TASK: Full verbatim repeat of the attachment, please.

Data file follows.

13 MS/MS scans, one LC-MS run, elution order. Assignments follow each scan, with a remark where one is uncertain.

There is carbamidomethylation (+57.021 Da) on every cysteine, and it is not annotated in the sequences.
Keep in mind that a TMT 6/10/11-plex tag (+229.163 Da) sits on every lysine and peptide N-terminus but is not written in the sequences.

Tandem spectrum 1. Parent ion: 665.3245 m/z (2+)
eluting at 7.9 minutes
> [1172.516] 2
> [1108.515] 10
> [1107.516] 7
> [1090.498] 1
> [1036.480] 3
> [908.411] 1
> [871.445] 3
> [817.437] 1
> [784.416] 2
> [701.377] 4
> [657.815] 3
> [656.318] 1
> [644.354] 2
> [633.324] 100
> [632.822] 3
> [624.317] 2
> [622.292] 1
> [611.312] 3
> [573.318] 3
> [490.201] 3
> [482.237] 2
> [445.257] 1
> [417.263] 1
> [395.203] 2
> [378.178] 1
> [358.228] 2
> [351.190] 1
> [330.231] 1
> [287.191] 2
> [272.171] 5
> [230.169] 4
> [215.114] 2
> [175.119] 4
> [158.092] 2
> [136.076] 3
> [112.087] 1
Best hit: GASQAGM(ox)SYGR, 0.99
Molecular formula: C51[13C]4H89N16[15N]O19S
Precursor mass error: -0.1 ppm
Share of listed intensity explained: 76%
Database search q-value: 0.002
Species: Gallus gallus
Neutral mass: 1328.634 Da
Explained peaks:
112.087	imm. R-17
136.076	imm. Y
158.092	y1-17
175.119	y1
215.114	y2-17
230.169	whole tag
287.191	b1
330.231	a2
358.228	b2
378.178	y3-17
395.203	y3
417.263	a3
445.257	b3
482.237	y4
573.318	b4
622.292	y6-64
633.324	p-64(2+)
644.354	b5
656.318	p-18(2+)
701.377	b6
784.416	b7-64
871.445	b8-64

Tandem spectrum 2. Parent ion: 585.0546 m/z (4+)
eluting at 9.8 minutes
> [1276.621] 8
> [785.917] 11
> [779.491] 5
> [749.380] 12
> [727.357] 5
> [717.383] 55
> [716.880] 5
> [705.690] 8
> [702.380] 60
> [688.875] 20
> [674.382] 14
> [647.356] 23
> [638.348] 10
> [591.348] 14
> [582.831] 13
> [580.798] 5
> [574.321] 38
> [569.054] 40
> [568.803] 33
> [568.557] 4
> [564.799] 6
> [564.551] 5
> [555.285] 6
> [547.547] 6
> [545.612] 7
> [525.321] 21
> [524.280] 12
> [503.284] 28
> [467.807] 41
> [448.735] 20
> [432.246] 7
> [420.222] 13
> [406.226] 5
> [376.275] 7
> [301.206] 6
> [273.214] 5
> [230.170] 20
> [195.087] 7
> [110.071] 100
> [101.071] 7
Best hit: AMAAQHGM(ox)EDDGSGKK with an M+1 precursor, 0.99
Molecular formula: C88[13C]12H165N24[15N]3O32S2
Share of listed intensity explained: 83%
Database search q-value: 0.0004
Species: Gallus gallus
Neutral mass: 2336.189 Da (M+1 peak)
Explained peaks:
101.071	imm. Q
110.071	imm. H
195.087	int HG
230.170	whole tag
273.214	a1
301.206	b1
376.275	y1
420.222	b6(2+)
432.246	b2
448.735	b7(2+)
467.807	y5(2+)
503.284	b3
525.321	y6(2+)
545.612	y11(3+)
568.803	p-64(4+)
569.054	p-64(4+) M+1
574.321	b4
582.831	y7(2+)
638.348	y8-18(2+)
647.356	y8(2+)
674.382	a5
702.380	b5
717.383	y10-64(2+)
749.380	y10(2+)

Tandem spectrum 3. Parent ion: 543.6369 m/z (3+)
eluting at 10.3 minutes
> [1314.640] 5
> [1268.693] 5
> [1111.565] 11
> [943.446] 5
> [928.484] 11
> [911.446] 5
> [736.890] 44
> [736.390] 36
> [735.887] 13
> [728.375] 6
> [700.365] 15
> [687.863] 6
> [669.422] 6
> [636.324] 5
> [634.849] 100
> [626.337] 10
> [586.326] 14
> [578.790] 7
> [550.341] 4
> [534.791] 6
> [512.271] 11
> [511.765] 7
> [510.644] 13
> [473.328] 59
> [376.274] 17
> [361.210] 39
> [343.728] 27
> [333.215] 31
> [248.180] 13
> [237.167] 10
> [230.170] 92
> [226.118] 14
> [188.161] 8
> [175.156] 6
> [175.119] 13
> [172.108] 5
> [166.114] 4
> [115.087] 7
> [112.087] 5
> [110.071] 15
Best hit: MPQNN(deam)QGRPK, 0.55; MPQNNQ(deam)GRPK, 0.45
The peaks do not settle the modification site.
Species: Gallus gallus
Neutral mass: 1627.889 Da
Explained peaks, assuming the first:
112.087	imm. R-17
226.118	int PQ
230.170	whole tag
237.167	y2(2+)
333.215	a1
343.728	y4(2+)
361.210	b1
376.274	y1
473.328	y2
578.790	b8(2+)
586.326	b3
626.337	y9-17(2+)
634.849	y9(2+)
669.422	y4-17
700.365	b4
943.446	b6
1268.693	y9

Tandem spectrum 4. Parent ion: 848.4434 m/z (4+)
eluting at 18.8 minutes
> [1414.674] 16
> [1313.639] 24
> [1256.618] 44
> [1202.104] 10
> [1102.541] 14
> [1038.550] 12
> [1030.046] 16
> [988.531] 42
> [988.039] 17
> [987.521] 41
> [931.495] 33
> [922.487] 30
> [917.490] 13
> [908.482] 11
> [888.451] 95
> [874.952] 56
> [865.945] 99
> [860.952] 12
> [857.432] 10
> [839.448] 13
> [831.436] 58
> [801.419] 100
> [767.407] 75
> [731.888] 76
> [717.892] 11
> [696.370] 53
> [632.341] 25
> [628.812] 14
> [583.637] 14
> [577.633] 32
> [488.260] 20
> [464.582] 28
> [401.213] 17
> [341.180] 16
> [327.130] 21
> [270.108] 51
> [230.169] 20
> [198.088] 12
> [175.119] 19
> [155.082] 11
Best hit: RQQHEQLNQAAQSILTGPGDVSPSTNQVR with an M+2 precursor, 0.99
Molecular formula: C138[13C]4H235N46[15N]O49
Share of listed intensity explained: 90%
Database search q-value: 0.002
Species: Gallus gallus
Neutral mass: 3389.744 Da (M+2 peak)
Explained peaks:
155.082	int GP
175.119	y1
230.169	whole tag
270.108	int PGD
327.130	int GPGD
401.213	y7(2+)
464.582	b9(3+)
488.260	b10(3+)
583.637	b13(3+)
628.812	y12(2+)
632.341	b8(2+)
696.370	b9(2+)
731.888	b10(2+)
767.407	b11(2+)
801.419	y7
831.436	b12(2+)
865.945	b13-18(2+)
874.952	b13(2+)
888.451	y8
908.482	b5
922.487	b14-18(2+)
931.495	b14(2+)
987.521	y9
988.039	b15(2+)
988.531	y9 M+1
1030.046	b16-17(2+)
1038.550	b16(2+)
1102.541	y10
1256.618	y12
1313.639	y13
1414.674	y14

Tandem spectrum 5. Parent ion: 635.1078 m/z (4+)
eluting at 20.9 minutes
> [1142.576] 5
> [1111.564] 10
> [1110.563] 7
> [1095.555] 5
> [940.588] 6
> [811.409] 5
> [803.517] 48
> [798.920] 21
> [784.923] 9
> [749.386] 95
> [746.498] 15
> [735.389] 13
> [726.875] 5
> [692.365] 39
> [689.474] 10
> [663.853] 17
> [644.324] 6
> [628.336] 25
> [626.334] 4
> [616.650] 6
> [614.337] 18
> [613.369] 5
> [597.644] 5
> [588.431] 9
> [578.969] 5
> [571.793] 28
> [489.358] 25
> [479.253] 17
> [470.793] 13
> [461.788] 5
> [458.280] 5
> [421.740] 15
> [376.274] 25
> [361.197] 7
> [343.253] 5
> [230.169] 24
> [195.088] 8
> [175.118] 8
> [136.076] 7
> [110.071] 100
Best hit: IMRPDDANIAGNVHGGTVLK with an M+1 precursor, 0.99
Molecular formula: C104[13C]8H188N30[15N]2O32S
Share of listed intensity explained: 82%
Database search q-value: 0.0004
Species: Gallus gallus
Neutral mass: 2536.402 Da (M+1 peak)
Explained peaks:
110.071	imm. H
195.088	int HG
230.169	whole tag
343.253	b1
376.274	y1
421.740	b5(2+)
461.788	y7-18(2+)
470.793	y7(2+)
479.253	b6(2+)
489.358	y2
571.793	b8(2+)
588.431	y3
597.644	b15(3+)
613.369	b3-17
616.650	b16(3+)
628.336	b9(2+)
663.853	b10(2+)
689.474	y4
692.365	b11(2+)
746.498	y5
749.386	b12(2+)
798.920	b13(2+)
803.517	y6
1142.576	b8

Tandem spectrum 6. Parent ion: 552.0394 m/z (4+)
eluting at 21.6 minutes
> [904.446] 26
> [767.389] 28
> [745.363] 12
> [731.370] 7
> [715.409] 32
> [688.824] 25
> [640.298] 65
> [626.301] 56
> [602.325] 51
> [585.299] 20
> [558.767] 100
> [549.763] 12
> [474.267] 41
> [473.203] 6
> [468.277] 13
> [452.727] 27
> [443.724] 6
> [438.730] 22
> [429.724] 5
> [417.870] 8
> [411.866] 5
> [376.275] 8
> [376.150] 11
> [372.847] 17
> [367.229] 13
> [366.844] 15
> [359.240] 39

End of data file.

13 MS/MS scans, one LC-MS run, elution order. Assignments follow each scan, with a remark where one is uncertain.

There is carbamidomethylation (+57.021 Da) on every cysteine, and it is not annotated in the sequences.
Keep in mind that a TMT 6/10/11-plex tag (+229.163 Da) sits on every lysine and peptide N-terminus but is not written in the sequences.

Tandem spectrum 1. Parent ion: 665.3245 m/z (2+)
eluting at 7.9 minutes
> [1172.516] 2
> [1108.515] 10
> [1107.516] 7
> [1090.498] 1
> [1036.480] 3
> [908.411] 1
> [871.445] 3
> [817.437] 1
> [784.416] 2
> [701.377] 4
> [657.815] 3
> [656.318] 1
> [644.354] 2
> [633.324] 100
> [632.822] 3
> [624.317] 2
> [622.292] 1
> [611.312] 3
> [573.318] 3
> [490.201] 3
> [482.237] 2
> [445.257] 1
> [417.263] 1
> [395.203] 2
> [378.178] 1
> [358.228] 2
> [351.190] 1
> [330.231] 1
> [287.191] 2
> [272.171] 5
> [230.169] 4
> [215.114] 2
> [175.119] 4
> [158.092] 2
> [136.076] 3
> [112.087] 1
Best hit: GASQAGM(ox)SYGR, 0.99
Molecular formula: C51[13C]4H89N16[15N]O19S
Precursor mass error: -0.1 ppm
Share of listed intensity explained: 76%
Database search q-value: 0.002
Species: Gallus gallus
Neutral mass: 1328.634 Da
Explained peaks:
112.087	imm. R-17
136.076	imm. Y
158.092	y1-17
175.119	y1
215.114	y2-17
230.169	whole tag
287.191	b1
330.231	a2
358.228	b2
378.178	y3-17
395.203	y3
417.263	a3
445.257	b3
482.237	y4
573.318	b4
622.292	y6-64
633.324	p-64(2+)
644.354	b5
656.318	p-18(2+)
701.377	b6
784.416	b7-64
871.445	b8-64

Tandem spectrum 2. Parent ion: 585.0546 m/z (4+)
eluting at 9.8 minutes
> [1276.621] 8
> [785.917] 11
> [779.491] 5
> [749.380] 12
> [727.357] 5
> [717.383] 55
> [716.880] 5
> [705.690] 8
> [702.380] 60
> [688.875] 20
> [674.382] 14
> [647.356] 23
> [638.348] 10
> [591.348] 14
> [582.831] 13
> [580.798] 5
> [574.321] 38
> [569.054] 40
> [568.803] 33
> [568.557] 4
> [564.799] 6
> [564.551] 5
> [555.285] 6
> [547.547] 6
> [545.612] 7
> [525.321] 21
> [524.280] 12
> [503.284] 28
> [467.807] 41
> [448.735] 20
> [432.246] 7
> [420.222] 13
> [406.226] 5
> [376.275] 7
> [301.206] 6
> [273.214] 5
> [230.170] 20
> [195.087] 7
> [110.071] 100
> [101.071] 7
Best hit: AMAAQHGM(ox)EDDGSGKK with an M+1 precursor, 0.99
Molecular formula: C88[13C]12H165N24[15N]3O32S2
Share of listed intensity explained: 83%
Database search q-value: 0.0004
Species: Gallus gallus
Neutral mass: 2336.189 Da (M+1 peak)
Explained peaks:
101.071	imm. Q
110.071	imm. H
195.087	int HG
230.170	whole tag
273.214	a1
301.206	b1
376.275	y1
420.222	b6(2+)
432.246	b2
448.735	b7(2+)
467.807	y5(2+)
503.284	b3
525.321	y6(2+)
545.612	y11(3+)
568.803	p-64(4+)
569.054	p-64(4+) M+1
574.321	b4
582.831	y7(2+)
638.348	y8-18(2+)
647.356	y8(2+)
674.382	a5
702.380	b5
717.383	y10-64(2+)
749.380	y10(2+)

Tandem spectrum 3. Parent ion: 543.6369 m/z (3+)
eluting at 10.3 minutes
> [1314.640] 5
> [1268.693] 5
> [1111.565] 11
> [943.446] 5
> [928.484] 11
> [911.446] 5
> [736.890] 44
> [736.390] 36
> [735.887] 13
> [728.375] 6
> [700.365] 15
> [687.863] 6
> [669.422] 6
> [636.324] 5
> [634.849] 100
> [626.337] 10
> [586.326] 14
> [578.790] 7
> [550.341] 4
> [534.791] 6
> [512.271] 11
> [511.765] 7
> [510.644] 13
> [473.328] 59
> [376.274] 17
> [361.210] 39
> [343.728] 27
> [333.215] 31
> [248.180] 13
> [237.167] 10
> [230.170] 92
> [226.118] 14
> [188.161] 8
> [175.156] 6
> [175.119] 13
> [172.108] 5
> [166.114] 4
> [115.087] 7
> [112.087] 5
> [110.071] 15
Best hit: MPQNN(deam)QGRPK, 0.55; MPQNNQ(deam)GRPK, 0.45
The peaks do not settle the modification site.
Species: Gallus gallus
Neutral mass: 1627.889 Da
Explained peaks, assuming the first:
112.087	imm. R-17
226.118	int PQ
230.170	whole tag
237.167	y2(2+)
333.215	a1
343.728	y4(2+)
361.210	b1
376.274	y1
473.328	y2
578.790	b8(2+)
586.326	b3
626.337	y9-17(2+)
634.849	y9(2+)
669.422	y4-17
700.365	b4
943.446	b6
1268.693	y9

Tandem spectrum 4. Parent ion: 848.4434 m/z (4+)
eluting at 18.8 minutes
> [1414.674] 16
> [1313.639] 24
> [1256.618] 44
> [1202.104] 10
> [1102.541] 14
> [1038.550] 12
> [1030.046] 16
> [988.531] 42
> [988.039] 17
> [987.521] 41
> [931.495] 33
> [922.487] 30
> [917.490] 13
> [908.482] 11
> [888.451] 95
> [874.952] 56
> [865.945] 99
> [860.952] 12
> [857.432] 10
> [839.448] 13
> [831.436] 58
> [801.419] 100
> [767.407] 75
> [731.888] 76
> [717.892] 11
> [696.370] 53
> [632.341] 25
> [628.812] 14
> [583.637] 14
> [577.633] 32
> [488.260] 20
> [464.582] 28
> [401.213] 17
> [341.180] 16
> [327.130] 21
> [270.108] 51
> [230.169] 20
> [198.088] 12
> [175.119] 19
> [155.082] 11
Best hit: RQQHEQLNQAAQSILTGPGDVSPSTNQVR with an M+2 precursor, 0.99
Molecular formula: C138[13C]4H235N46[15N]O49
Share of listed intensity explained: 90%
Database search q-value: 0.002
Species: Gallus gallus
Neutral mass: 3389.744 Da (M+2 peak)
Explained peaks:
155.082	int GP
175.119	y1
230.169	whole tag
270.108	int PGD
327.130	int GPGD
401.213	y7(2+)
464.582	b9(3+)
488.260	b10(3+)
583.637	b13(3+)
628.812	y12(2+)
632.341	b8(2+)
696.370	b9(2+)
731.888	b10(2+)
767.407	b11(2+)
801.419	y7
831.436	b12(2+)
865.945	b13-18(2+)
874.952	b13(2+)
888.451	y8
908.482	b5
922.487	b14-18(2+)
931.495	b14(2+)
987.521	y9
988.039	b15(2+)
988.531	y9 M+1
1030.046	b16-17(2+)
1038.550	b16(2+)
1102.541	y10
1256.618	y12
1313.639	y13
1414.674	y14

Tandem spectrum 5. Parent ion: 635.1078 m/z (4+)
eluting at 20.9 minutes
> [1142.576] 5
> [1111.564] 10
> [1110.563] 7
> [1095.555] 5
> [940.588] 6
> [811.409] 5
> [803.517] 48
> [798.920] 21
> [784.923] 9
> [749.386] 95
> [746.498] 15
> [735.389] 13
> [726.875] 5
> [692.365] 39
> [689.474] 10
> [663.853] 17
> [644.324] 6
> [628.336] 25
> [626.334] 4
> [616.650] 6
> [614.337] 18
> [613.369] 5
> [597.644] 5
> [588.431] 9
> [578.969] 5
> [571.793] 28
> [489.358] 25
> [479.253] 17
> [470.793] 13
> [461.788] 5
> [458.280] 5
> [421.740] 15
> [376.274] 25
> [361.197] 7
> [343.253] 5
> [230.169] 24
> [195.088] 8
> [175.118] 8
> [136.076] 7
> [110.071] 100
Best hit: IMRPDDANIAGNVHGGTVLK with an M+1 precursor, 0.99
Molecular formula: C104[13C]8H188N30[15N]2O32S
Share of listed intensity explained: 82%
Database search q-value: 0.0004
Species: Gallus gallus
Neutral mass: 2536.402 Da (M+1 peak)
Explained peaks:
110.071	imm. H
195.088	int HG
230.169	whole tag
343.253	b1
376.274	y1
421.740	b5(2+)
461.788	y7-18(2+)
470.793	y7(2+)
479.253	b6(2+)
489.358	y2
571.793	b8(2+)
588.431	y3
597.644	b15(3+)
613.369	b3-17
616.650	b16(3+)
628.336	b9(2+)
663.853	b10(2+)
689.474	y4
692.365	b11(2+)
746.498	y5
749.386	b12(2+)
798.920	b13(2+)
803.517	y6
1142.576	b8

Tandem spectrum 6. Parent ion: 552.0394 m/z (4+)
eluting at 21.6 minutes
> [904.446] 26
> [767.389] 28
> [745.363] 12
> [731.370] 7
> [715.409] 32
> [688.824] 25
> [640.298] 65
> [626.301] 56
> [602.325] 51
> [585.299] 20
> [558.767] 100
> [549.763] 12
> [474.267] 41
> [473.203] 6
> [468.277] 13
> [452.727] 27
> [443.724] 6
> [438.730] 22
> [429.724] 5
> [417.870] 8
> [411.866] 5
> [376.275] 8
> [376.150] 11
> [372.847] 17
> [367.229] 13
> [366.844] 15
> [359.240] 39